EU hopeful of Russian oil embargo in May, diplomats say

EU hopeful of Russian oil embargo in May, diplomats say

European Commission President Ursula von der Leyen speaks during a news conference in Strasbourg, France May 9, 2022. Ludovic Marin/Pool via REUTERS/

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BRUSSELS, May 13 (Reuters) – The European Union remains keen to agree a phased embargo on Russian oil this month despite concerns over supplies in Eastern Europe, four diplomats and officials said on Friday, dismissing suggestions of a delay or watered down suggestions.

Dependence on Russian oil in Bulgaria, the Czech Republic, Hungary and Slovakia poses the main obstacle to an embargo deal the European Commission, the EU executive, signed in early May in response to Russia’s February 24 invasion of Ukraine had suggested.

But the diplomats and officials said they were optimistic about a deal, even as Commission President Ursula von der Leyen struggled to persuade Hungarian Prime Minister Viktor Orban, the most vocal critic of the proposed embargo.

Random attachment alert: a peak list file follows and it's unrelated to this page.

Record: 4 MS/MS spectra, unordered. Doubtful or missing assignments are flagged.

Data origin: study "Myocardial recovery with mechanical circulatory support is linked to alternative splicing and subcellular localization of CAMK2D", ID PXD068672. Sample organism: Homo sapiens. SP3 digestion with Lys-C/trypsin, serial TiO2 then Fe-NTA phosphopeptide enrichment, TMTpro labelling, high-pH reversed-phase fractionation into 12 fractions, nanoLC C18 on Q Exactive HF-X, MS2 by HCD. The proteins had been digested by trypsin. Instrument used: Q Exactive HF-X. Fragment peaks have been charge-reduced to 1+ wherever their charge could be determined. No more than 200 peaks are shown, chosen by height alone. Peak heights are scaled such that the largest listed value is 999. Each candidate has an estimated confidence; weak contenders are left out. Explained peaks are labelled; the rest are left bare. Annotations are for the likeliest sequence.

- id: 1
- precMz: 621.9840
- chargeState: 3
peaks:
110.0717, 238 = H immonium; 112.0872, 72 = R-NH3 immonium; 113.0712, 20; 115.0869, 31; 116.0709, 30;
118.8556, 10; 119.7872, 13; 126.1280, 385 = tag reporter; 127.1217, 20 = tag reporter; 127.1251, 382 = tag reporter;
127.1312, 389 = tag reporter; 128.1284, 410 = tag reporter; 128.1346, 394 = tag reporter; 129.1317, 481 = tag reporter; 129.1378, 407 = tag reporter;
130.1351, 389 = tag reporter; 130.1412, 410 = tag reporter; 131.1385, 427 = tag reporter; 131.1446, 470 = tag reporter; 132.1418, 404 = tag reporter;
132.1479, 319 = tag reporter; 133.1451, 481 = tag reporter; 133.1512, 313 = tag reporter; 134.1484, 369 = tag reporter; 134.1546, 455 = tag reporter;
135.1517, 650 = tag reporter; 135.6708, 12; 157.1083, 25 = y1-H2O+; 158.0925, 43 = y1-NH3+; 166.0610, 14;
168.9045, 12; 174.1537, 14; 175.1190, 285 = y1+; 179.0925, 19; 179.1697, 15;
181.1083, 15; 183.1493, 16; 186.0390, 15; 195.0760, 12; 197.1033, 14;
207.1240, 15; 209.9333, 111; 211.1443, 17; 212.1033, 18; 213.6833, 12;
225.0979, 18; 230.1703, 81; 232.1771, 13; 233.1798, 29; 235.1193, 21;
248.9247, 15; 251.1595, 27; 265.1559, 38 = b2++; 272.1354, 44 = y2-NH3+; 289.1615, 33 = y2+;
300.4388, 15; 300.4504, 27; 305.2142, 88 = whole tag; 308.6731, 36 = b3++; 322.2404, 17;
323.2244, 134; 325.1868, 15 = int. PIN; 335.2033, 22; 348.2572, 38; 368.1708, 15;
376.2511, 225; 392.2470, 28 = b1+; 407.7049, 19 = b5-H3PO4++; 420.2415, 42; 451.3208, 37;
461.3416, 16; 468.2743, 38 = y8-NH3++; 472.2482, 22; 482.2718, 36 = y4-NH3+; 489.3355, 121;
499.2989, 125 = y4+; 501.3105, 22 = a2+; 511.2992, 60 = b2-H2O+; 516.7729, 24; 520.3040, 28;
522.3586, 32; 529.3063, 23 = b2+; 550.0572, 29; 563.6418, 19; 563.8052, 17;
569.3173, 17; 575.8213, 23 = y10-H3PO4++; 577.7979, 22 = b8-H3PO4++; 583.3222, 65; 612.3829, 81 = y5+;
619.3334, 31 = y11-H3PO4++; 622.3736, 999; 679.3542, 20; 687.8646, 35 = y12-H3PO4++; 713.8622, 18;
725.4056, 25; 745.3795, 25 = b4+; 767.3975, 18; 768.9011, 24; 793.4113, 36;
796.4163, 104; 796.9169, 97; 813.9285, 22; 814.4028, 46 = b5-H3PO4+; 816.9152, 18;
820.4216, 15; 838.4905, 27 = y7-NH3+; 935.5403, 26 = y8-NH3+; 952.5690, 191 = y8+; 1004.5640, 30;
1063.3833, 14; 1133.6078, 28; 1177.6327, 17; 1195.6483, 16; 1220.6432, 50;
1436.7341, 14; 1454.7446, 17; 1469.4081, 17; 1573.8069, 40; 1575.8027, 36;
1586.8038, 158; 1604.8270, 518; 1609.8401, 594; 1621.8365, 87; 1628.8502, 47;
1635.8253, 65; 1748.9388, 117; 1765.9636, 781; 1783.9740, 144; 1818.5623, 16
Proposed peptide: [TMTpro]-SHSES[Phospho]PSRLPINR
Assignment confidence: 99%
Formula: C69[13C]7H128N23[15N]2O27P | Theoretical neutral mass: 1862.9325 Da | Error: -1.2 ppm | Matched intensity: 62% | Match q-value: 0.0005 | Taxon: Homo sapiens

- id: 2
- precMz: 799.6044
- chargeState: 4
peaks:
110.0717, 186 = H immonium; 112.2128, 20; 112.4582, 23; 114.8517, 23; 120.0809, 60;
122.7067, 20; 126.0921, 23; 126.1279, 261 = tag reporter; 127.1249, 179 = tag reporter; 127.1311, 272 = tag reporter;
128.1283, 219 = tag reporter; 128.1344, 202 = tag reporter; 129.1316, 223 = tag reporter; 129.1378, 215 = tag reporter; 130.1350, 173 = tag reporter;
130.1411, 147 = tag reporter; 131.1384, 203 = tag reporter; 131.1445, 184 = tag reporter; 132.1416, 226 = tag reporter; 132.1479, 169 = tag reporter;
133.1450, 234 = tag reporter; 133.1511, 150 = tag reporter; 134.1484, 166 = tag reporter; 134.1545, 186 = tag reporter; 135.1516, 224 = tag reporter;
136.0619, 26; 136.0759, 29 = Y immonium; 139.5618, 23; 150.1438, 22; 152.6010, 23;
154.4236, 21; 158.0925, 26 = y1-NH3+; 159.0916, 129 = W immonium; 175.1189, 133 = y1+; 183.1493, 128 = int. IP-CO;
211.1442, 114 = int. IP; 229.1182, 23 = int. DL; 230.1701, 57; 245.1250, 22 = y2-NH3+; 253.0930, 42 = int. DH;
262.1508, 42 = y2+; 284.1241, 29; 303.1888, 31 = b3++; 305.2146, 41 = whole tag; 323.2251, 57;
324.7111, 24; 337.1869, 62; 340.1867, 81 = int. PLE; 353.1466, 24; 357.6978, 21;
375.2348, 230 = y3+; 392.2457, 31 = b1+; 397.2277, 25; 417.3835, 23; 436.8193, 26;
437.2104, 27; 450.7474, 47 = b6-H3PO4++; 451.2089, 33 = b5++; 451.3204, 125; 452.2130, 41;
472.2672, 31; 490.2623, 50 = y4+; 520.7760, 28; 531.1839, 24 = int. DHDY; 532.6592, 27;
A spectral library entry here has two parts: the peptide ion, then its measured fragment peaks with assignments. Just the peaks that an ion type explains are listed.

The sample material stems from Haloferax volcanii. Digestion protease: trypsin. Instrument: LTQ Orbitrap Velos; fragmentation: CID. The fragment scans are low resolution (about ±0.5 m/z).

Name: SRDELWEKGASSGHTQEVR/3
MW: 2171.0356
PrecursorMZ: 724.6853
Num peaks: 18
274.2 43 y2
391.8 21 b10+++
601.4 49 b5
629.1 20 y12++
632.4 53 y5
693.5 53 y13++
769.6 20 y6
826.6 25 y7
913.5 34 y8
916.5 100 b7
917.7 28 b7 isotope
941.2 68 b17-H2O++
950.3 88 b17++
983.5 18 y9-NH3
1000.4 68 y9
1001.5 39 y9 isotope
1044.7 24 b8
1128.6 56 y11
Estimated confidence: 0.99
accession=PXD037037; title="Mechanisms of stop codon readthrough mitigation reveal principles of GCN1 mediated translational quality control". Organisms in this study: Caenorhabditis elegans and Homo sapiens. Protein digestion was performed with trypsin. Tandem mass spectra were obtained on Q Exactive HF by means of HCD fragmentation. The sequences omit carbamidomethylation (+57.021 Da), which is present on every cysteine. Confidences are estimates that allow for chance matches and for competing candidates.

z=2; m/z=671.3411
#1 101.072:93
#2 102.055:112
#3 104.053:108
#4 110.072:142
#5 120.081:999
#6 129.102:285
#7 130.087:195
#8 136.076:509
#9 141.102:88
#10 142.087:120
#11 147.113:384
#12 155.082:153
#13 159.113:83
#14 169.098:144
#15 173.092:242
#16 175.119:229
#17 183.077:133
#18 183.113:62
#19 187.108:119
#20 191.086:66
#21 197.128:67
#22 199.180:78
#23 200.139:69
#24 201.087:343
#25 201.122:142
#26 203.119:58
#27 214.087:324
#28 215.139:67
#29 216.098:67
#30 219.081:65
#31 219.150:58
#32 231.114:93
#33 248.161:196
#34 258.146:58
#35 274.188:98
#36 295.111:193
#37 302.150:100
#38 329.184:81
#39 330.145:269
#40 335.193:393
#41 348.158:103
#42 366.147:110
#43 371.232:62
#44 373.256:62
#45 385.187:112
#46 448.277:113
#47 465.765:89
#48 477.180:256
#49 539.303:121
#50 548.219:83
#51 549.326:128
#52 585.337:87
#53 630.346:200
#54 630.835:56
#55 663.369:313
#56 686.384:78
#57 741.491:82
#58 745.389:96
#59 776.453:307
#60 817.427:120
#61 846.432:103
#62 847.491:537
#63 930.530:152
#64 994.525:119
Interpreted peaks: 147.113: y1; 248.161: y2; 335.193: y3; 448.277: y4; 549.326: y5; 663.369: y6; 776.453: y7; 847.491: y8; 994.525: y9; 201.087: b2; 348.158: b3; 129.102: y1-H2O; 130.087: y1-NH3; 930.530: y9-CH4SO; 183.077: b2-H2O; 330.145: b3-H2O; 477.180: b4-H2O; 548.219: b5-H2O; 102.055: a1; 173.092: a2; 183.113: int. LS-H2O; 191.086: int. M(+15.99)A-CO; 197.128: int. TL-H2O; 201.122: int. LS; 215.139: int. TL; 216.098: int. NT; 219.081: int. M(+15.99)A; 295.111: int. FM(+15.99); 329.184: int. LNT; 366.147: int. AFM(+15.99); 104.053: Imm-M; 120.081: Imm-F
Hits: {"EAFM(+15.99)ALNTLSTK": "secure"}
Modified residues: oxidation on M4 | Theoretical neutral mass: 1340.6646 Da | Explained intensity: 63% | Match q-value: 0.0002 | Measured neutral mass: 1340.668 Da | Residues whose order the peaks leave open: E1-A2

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“There will be an agreement,” said a senior EU diplomat, noting that the proposed transition and investment levels are flexible for countries that depend on Russian oil and need to find other sources of supply.

A second senior diplomat said a deal was possible as early as Monday when EU foreign ministers meet in Brussels, after technical talks were expected over the weekend.

A third diplomat said there was a possibility of an agreement later in the week. ‚ÄúThat will be decided at the highest political level, between Budapest and Brussels. I’m optimistic,” said the diplomat.

While most EU countries have to fully implement a Russian oil embargo by the end of the year, Hungary has already received an exemption until the end of 2024, as have Slovakia and the Czech Republic until mid-2024. Read more

In addition to the oil ban, other Russians close to President Vladimir Putin are also to be sanctioned in the same package, the sixth since the beginning of the Ukraine war, which Moscow describes as a “military special operation.”

Ukraine’s Foreign Minister Dmytro Kuleba is expected to call for more economic sanctions, more weapons and more financial support when he joins his EU counterparts on Monday.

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Reporting by Robin Emmott, Francesco Guarascio, Jan Strupczewski, editing by Mark Heinrich

Our standards: The Thomson Reuters Trust Principles.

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